Friday, 13 September 2013

Self-Build & Design Show is nearly here!

We have nearly completed setup of our stand for the Self-Build & Design Show at Westpoint, Exeter this weekend.

Please drop by and see us to talk about your project!

Gale & Snowden at Self-Build & Design Show

The Self-Build & Design Show 2013 takes place this weekend (14-15th September) at Westpoint, Exeter, and Gale & Snowden Architects will be there!

Come and visit us on Stand D172B to say hello, meet the team and discuss how we can help you with your project.

We look forward to seeing you there!

TSB monitoring update of Passivhaus schemes: Knights Place and Rowan House

We have now carried out over a year of monitoring at these flats, downloaded the data and started the analysis.  To recap, as part of this study we have been monitoring the following:
  • All energy circuits – lights, small power, hot water, MVHR, kitchen appliances etc
  • Temperature, humidity, CO2 levels 

Our findings so far have found that

The flats use 4-5 times less space heating energy and 2-3 times less hot water energy compared to standard new build.  This translates to an overall energy saving of over 65%.  

Whilst we have managed to reduce heating and hot water loads via the design the next step in closing the performance gap is to address tenant behaviour and appliance use.   Energy loads here require particular attention and G&S are proposing to work with the tenants to develop low energy strategies and review how they are using their appliances and the type they have.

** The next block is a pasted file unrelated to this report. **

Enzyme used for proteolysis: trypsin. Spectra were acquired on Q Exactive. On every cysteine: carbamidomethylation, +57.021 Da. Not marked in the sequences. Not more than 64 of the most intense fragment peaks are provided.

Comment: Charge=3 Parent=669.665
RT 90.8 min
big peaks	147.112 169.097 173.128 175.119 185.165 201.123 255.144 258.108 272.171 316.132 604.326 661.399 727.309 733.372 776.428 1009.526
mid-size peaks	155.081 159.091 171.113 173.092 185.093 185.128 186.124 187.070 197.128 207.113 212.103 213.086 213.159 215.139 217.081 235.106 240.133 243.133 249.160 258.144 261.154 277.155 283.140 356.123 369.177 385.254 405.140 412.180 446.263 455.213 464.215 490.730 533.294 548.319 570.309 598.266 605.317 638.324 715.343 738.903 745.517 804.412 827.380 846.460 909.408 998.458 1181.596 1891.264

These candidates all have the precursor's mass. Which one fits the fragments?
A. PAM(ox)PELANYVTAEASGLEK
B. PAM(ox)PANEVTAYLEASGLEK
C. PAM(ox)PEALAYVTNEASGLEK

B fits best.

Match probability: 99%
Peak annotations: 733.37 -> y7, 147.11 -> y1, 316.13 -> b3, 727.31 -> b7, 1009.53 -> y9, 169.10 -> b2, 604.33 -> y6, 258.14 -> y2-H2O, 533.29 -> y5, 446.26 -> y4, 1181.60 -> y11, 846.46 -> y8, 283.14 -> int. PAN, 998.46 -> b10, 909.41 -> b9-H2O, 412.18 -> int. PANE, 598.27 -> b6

Monitored CO2 levels for winter cold days have been found to be within acceptable guidelines for good air quality.   This is good news as it shows that with windows closed in winter and using the MVHR (mechanical ventilation with heat recovery) system, good air quality can be achieved.  

We have also found that comfortable temperature conditions can be maintained on the coldest of days with the use of a small heater battery in the supply air.

The next step now is to download the summer temperature data for this years exceptional summer to determine how well the flats have maintained comfort levels with all that mass they have been designed with.  

The findings are summarised in the following publication:

Thursday, 5 September 2013

Gale & Snowden Schools Design and Passivhaus Consultancy Services

Gale & Snowden are building on their school building design experience and Passivhaus work.  The practice has recently been commissioned to provide Passivhaus Design Consultancy for a £6m Primary School in Wales.  A planning application is to be submitted before the end of the year and start on site is scheduled for the beginning of 2014.

Torrington Infant School, Devon.  Gale & Snowden Architects Ltd.

Pioneering Work Towards Low Energy Swimming Pools by Gale & Snowden Architects with Exeter University